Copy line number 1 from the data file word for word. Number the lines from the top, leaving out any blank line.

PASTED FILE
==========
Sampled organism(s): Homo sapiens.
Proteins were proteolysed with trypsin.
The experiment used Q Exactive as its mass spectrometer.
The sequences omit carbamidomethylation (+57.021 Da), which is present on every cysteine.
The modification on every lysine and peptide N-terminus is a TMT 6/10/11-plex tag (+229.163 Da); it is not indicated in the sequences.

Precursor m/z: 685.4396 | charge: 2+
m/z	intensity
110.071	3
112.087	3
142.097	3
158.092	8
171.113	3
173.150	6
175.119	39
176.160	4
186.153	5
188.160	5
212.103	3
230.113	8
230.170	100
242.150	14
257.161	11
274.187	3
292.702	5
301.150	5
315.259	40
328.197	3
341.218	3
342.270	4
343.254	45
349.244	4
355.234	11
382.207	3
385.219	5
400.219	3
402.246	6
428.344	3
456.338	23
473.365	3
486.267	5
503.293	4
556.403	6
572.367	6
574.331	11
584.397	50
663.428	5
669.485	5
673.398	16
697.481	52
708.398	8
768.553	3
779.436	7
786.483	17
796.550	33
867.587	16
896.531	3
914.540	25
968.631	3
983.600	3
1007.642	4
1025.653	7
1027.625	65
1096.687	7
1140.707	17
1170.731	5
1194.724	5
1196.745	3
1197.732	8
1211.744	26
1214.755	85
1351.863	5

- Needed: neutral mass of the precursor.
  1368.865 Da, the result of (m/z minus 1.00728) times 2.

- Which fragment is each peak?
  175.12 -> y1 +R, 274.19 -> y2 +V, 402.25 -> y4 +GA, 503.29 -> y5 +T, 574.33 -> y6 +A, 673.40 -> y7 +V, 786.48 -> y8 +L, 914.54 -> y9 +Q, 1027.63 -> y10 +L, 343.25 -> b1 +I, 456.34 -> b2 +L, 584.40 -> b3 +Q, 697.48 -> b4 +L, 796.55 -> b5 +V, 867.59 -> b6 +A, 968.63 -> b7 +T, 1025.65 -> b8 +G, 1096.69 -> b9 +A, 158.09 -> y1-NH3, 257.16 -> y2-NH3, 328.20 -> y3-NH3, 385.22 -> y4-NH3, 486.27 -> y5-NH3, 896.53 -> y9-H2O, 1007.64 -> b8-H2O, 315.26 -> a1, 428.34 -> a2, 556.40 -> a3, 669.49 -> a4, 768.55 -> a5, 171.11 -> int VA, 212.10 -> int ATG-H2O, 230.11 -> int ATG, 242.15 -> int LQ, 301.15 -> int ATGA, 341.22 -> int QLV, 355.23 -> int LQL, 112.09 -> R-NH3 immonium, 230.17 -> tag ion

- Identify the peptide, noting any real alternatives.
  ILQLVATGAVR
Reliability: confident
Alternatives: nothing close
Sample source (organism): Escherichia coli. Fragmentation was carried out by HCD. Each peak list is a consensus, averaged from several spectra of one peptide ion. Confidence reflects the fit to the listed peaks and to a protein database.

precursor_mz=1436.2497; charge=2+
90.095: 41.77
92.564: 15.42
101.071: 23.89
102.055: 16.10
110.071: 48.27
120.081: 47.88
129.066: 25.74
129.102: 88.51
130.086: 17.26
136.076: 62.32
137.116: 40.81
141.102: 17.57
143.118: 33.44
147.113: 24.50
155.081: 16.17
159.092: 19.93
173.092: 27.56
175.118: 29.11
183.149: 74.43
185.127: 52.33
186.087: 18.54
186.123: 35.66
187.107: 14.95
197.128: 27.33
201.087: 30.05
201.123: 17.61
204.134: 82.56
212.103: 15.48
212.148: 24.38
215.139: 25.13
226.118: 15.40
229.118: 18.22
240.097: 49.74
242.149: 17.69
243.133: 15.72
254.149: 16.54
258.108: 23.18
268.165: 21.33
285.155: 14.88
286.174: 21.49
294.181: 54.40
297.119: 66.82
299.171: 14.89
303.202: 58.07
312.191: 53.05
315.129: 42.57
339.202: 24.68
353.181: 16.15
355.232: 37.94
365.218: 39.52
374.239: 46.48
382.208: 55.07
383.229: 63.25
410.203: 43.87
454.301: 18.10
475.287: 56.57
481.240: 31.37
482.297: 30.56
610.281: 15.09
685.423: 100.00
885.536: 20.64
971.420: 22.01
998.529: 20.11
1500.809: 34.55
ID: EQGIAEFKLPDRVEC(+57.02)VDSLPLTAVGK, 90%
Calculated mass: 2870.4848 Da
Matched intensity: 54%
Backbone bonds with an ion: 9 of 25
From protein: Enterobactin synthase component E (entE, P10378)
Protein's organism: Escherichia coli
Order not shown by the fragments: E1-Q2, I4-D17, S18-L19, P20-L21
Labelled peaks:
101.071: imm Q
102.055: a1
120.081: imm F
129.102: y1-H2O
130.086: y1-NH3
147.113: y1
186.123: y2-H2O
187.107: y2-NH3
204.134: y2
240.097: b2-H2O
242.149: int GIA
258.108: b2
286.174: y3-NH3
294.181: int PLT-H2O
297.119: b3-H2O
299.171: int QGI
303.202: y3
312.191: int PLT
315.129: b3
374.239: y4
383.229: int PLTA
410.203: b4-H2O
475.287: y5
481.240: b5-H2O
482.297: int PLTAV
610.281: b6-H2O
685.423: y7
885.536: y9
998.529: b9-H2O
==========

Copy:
Sampled organism(s): Homo sapiens.